CIA offers peek into life of Trump's nominee to lead agency

Kentucky native. Single. Oldest of five children. Father was in the Air Force. Johnny Cash fan.

The CIA offered a peek Thursday into the secret life of Gina Haspel, the former undercover agent President Donald Trump has picked to lead the intelligence agency. After 30-plus years at the spy agency, with much of her career classified, Haspel has become best known for leaked details about her time as chief of base of a secret prison in Thailand where terror suspects were waterboarded after 9/11.

In an unusual two-page memo sprinkled with personal tidbits, the agency sought to try to change that before she faces the public spotlight of a confirmation hearing.

The memo about Haspel did not include information about her involvement in the interrogation program. Nor did it address how she drafted a memo that called for the destruction of 92 videotapes of interrogation sessions. Their destruction, ordered by a higher-ranking CIA official in 2005, prompted a lengthy Justice Department investigation that ended without charges.

The memo did offer details about her biography and her taste in office art: A 5-feet tall poster of country music's Cash.

Haspel, 61, the deputy director of the agency, was born in Ashland, Kentucky. Her father joined the Air Force at age 17 and she grew up on military bases abroad.

"As a junior in high school, Haspel came home and told her dad that she had figured out what she wanted to do with her life: she was going to attend West Point," the CIA said. "Her dad had to gently break the news to her that West Point did not admit women. The pull of service and adventure, however, stayed with her."

After graduating high school in Britain, she attended the University of Kentucky where she studied languages and journalism. She's still an avid fan of the University of Kentucky Wildcats basketball team even though she moved to Louisville, Kentucky, for an internship in her senior year and graduated with honors from the University of Louisville, the agency said.

After college, Haspel worked as a contractor with the 10th Special Forces Group at Fort Devens in Massachusetts. She ran the library and foreign language lab. There, she met a man named Mike Vickers, who went on to become undersecretary of defense for intelligence. It was Vickers who told her about the CIA and she soon learned that it was a place where women could do clandestine work around the world.

"She studied up on CIA, typed up a letter on her college manual typewriter, and sent it off," the CIA said. "On the outside of the envelope she wrote simply, 'CIA, Washington, D.C.'"

She was hired. Haspel's first overseas assignment was as a case officer in an undisclosed country in Africa. There she carried out a clandestine mission amid billboards plastered with Marxist-Leninist slogans. She traveled the region, learned to recruit and handle agents, and survived a coup d'etat.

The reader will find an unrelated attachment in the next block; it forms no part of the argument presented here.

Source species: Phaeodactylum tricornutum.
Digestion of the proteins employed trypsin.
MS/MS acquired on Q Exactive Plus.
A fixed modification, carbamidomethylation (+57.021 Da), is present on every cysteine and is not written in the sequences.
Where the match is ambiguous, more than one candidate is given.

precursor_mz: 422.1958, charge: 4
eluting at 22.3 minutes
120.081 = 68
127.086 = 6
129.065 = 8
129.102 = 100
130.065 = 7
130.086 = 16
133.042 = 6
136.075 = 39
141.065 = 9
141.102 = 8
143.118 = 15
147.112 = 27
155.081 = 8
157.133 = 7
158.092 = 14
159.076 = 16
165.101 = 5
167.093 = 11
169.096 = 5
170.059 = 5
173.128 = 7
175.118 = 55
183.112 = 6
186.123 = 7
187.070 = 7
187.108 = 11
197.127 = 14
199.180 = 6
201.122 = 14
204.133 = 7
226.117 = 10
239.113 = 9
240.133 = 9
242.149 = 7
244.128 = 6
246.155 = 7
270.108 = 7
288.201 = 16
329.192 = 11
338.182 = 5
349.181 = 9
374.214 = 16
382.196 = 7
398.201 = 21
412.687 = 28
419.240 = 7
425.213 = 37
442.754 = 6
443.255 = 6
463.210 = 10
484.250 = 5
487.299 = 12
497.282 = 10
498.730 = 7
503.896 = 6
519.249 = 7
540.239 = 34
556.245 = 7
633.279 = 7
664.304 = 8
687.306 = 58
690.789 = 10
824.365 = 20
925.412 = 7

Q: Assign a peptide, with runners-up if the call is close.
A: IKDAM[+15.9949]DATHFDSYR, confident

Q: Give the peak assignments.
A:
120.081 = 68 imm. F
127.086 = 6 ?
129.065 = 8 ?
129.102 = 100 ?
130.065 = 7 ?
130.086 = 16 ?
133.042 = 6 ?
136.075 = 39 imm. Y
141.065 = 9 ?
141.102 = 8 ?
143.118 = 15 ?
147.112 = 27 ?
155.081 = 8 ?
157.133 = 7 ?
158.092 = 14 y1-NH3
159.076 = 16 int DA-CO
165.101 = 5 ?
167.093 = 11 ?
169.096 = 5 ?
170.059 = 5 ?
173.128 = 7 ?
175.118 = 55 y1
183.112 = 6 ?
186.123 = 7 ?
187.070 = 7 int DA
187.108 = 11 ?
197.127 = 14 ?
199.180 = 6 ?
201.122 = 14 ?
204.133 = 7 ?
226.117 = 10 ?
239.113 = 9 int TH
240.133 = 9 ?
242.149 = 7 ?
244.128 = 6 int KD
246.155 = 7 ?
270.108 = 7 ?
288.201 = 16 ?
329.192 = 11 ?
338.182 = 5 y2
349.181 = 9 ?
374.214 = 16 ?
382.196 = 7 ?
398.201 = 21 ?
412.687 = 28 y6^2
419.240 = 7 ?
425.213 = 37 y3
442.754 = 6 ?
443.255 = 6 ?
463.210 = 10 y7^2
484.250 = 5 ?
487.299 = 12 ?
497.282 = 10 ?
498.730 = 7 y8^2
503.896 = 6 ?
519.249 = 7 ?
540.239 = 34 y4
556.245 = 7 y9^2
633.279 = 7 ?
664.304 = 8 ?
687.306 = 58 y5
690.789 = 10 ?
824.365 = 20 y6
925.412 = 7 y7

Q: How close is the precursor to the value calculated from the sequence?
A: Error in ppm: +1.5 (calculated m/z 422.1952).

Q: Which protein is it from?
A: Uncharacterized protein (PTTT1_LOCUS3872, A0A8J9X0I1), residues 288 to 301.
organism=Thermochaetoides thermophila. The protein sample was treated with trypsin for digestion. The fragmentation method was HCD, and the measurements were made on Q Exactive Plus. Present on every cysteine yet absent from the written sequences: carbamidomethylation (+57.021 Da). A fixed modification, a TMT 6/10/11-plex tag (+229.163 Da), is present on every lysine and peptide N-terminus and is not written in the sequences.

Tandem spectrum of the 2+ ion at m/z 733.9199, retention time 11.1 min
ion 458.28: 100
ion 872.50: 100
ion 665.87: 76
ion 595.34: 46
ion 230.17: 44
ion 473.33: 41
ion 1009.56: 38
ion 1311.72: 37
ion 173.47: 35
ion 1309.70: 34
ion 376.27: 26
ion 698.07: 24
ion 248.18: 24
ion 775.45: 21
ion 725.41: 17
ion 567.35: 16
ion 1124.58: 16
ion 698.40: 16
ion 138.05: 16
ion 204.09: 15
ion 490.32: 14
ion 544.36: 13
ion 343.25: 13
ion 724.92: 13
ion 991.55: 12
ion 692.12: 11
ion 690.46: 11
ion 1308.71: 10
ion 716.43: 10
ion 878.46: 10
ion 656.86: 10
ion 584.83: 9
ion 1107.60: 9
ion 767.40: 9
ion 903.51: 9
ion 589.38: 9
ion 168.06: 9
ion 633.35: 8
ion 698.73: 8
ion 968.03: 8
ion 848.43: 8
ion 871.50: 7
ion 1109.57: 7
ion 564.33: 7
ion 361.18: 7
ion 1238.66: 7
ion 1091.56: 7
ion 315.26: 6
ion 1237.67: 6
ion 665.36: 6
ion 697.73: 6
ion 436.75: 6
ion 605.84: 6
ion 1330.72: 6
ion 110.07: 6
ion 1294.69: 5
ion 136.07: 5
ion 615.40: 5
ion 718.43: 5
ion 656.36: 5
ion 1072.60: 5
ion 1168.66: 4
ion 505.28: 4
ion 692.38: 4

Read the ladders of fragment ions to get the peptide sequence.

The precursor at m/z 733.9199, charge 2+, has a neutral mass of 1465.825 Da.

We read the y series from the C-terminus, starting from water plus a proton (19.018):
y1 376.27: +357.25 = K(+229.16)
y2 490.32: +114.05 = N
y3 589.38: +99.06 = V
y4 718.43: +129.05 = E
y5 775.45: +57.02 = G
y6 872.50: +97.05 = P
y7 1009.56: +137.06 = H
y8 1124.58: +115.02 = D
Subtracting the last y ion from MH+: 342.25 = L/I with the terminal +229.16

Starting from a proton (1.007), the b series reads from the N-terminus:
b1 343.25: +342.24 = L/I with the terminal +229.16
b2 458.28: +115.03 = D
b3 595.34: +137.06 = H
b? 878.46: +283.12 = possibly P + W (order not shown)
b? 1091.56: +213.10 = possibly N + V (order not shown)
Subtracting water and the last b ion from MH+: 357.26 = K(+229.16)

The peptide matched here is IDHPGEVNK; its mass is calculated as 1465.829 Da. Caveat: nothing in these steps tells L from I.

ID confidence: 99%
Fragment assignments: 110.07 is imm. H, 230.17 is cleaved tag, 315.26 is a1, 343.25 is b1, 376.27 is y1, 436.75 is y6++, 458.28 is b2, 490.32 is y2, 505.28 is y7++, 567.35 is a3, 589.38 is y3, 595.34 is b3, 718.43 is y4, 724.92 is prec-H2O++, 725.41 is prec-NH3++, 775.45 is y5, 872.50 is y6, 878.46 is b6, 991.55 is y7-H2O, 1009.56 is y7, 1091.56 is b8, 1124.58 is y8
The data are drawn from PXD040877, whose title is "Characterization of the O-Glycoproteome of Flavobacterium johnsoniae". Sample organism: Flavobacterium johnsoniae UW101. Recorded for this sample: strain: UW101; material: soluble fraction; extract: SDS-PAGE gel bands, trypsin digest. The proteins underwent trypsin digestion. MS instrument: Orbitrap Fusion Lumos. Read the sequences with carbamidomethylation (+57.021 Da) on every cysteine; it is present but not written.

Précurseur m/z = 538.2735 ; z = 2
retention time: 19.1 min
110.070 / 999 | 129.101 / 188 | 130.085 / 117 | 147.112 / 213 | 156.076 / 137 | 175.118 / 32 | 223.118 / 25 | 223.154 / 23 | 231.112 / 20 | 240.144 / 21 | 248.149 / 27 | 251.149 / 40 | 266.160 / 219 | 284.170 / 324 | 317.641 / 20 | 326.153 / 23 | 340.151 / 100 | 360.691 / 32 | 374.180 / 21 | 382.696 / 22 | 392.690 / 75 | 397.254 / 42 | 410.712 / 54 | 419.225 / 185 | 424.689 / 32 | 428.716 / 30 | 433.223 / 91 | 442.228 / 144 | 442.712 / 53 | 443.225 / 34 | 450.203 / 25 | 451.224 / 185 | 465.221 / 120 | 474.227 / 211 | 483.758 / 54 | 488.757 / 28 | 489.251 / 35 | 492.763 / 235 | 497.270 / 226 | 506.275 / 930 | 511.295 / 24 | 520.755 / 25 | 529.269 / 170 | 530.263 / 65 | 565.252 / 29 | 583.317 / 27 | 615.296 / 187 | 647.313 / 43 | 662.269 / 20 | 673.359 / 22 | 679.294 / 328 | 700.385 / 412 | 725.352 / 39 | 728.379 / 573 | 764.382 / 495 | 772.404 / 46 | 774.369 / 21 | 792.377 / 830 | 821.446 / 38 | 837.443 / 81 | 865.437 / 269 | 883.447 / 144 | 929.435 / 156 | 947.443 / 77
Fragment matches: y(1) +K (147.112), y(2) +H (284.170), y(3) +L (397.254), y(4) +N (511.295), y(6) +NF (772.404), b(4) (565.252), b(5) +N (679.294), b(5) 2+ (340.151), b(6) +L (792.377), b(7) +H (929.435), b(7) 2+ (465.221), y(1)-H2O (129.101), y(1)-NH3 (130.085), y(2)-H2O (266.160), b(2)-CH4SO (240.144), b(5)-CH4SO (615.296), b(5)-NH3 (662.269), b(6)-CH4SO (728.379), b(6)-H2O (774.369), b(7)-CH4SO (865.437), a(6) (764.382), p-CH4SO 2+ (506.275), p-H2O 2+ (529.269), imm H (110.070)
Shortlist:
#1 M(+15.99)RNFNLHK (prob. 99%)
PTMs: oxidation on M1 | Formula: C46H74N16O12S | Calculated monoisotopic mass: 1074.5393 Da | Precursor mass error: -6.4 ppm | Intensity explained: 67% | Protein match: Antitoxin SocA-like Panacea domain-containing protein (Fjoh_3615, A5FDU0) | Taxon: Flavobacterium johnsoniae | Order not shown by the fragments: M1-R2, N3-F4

During the first Gulf War in the early 1990s, she worked with other government agencies on humanitarian issues in undisclosed locations. Soon after, she was named chief of station at a small outpost in still another undisclosed location that the CIA described only as an "exotic and tumultuous capital."

"One night, Haspel received word that two terrorists linked to an embassy bombing, were coming to the country where she was stationed," the CIA said. "She swiftly put together an operation that led to the terrorists' arrest and imprisonment, along with the seizure of computers that carried details of a terrorist plot."

For her work, she received the George H.W. Bush Award for Excellence in Counterterrorism. The CIA didn't identify the bombing, but in 1998 more than 200 people were killed in truck explosions at U.S. embassies in Tanzania and Kenya.

As the fight against al-Qaida gathered momentum, Haspel requested a transfer to the CIA's Counter Terrorism Center. She started that job on Sept. 11, 2001, the day terrorists struck the World Trade Center in New York and the Pentagon, killing nearly 3,000 people.

"She walked in amid the commotion, sat down at a computer and got to work," the CIA said. "She didn't let up for three years, often working seven days a week."

Before she was named deputy CIA director last year, Haspel held a series of senior jobs: chief of staff to the deputy director for operations, chief of station in the capital of a major U.S. ally and deputy director of the former National Clandestine Service, which is now called the Directorate of Operations.

Despite her lengthy career, much of Haspel's upcoming confirmation hearing is expected to be focused on the time she spent supervising the black site in Thailand.

The CIA won't say when in 2002 Haspel was there, but at various times that year interrogators at the site sought to make terror suspects talk by slamming them against walls, keeping them from sleeping, holding them in coffin-sized boxes and forcing water down their throats — a technique called waterboarding.

No date has been set yet for her Senate confirmation vote.